Food Donation bill pushed as thousands face hunger in typhoon ravaged areas. SB 150 allows hotels and restaurants to donate excess, untouched food.
Fresh from a visit to flooded areas in Botolan, Zambales where he survived a near fatal road mishap while distributing relief goods as Chairman of the Philippine National Red Cross, Senator Richard J. Gordon (Ind.) stressed the urgency of passing the Food Donation Bill to stem the tide of hunger that rises every year during the typhoon season.
Gordon explained that during typhoons, farmers and fishermen in devastated areas are the first to suffer. Apart from the loss of income due to crop damage, people in devastated areas also face a shortage of food.
"A huge number of our countrymen go hungry during the typhoon season and perhaps their suffering is made even worse when they learn that some people can afford to pay thousands of pesos for a single meal," said Gordon.
"What is even more disturbing is that in even the most expensive restaurants, there is an excess of untouched food that is just thrown away because restaurant owners cannot give it away. Our bill allows them to donate clean and untouched excess food," he added.
SB 150 or the Food Donation Bill recently passed on third reading. Apart from helping alleviate hunger among disaster victims, it also aims to help out the sixteen million less fortunate Filipinos who cannot provide for their basic food requirements.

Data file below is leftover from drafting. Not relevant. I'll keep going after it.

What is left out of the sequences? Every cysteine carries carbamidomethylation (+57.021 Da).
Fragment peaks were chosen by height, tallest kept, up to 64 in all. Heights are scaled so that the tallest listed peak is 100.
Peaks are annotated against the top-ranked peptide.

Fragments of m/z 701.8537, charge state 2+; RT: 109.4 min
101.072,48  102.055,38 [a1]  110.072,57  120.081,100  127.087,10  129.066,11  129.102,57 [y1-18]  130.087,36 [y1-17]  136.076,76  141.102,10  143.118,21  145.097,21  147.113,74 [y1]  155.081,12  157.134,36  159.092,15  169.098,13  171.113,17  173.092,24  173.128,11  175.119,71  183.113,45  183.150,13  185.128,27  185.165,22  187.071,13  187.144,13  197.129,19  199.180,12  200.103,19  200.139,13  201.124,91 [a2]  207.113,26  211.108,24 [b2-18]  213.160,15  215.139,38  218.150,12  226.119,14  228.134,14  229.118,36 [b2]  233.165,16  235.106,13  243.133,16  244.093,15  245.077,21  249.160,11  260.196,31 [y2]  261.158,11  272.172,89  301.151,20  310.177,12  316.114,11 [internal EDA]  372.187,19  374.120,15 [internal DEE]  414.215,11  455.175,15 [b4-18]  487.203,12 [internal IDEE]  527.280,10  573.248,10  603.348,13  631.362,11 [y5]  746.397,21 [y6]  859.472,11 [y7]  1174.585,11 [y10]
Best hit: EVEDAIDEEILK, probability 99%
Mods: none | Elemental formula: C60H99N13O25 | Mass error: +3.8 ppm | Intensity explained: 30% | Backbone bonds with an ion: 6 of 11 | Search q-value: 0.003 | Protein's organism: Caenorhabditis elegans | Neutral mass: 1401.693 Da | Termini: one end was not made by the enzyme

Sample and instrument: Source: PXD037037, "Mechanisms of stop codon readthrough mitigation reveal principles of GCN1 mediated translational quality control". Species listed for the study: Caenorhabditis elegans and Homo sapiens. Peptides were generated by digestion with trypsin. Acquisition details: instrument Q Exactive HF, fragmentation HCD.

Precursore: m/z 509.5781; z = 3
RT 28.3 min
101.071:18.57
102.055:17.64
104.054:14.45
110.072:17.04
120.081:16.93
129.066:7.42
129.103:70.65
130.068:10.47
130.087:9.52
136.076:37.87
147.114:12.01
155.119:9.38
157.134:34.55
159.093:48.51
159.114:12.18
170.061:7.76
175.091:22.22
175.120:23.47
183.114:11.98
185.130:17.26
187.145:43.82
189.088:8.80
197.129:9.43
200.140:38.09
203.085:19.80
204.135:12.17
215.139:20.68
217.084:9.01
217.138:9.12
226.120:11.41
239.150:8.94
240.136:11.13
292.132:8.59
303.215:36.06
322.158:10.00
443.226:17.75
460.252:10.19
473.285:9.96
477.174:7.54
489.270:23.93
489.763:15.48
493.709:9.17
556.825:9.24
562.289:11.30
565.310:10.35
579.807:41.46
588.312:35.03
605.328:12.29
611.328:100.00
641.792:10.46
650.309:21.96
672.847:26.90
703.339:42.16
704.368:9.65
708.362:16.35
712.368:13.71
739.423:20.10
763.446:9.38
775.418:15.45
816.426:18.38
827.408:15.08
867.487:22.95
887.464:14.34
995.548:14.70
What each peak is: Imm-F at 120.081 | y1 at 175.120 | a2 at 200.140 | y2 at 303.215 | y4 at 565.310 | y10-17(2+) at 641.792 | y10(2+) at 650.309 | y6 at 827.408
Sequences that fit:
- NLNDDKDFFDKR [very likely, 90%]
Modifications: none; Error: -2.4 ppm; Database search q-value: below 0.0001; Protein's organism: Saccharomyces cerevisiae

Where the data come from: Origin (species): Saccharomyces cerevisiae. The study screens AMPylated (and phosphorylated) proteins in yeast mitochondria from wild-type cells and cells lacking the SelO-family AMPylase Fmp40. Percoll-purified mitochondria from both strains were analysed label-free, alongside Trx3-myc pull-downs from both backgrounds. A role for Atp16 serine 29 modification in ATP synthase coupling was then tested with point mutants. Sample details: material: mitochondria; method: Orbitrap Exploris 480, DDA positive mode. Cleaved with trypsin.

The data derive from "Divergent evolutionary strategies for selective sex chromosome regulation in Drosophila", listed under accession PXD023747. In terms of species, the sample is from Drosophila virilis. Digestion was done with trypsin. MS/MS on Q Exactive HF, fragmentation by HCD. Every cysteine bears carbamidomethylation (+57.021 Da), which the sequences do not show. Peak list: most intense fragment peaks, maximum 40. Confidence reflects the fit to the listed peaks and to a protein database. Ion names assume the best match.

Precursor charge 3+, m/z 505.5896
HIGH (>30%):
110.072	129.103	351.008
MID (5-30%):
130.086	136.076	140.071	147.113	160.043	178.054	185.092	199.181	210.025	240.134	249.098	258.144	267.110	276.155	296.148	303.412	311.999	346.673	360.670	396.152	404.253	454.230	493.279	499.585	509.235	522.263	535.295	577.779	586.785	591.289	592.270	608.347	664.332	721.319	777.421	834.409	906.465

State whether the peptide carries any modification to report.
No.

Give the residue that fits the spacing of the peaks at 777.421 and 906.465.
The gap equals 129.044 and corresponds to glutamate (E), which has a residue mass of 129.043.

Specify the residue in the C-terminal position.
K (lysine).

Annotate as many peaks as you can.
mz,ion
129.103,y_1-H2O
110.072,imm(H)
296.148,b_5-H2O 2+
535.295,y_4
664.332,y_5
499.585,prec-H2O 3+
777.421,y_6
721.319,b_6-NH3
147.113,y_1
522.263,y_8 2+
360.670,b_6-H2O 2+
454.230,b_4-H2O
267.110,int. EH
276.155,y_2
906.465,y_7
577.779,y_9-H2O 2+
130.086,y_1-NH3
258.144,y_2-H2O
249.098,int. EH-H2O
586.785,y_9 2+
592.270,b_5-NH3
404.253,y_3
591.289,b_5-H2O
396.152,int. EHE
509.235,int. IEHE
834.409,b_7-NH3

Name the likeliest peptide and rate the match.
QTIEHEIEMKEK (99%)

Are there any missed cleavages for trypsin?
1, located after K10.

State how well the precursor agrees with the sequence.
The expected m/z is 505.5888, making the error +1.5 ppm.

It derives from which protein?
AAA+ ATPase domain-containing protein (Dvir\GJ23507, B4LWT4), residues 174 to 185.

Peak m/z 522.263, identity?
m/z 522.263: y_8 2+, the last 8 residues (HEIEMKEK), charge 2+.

Gordon explained that the Food Donation bill is not intended as a dole out but to address the increasing hunger rate in the country. The idea is to collect excess food, NOT leftovers, from parties, buffets and from restaurants and fast food chains.
"Through this bill, we can teach the poor to create food opportunities for themselves. The object of this bill is to try and breach those gaps or periods of hunger. At the same time, we are giving them a helping hand until they can regain their ability to feed themselves and therefore get back their dignity," he said.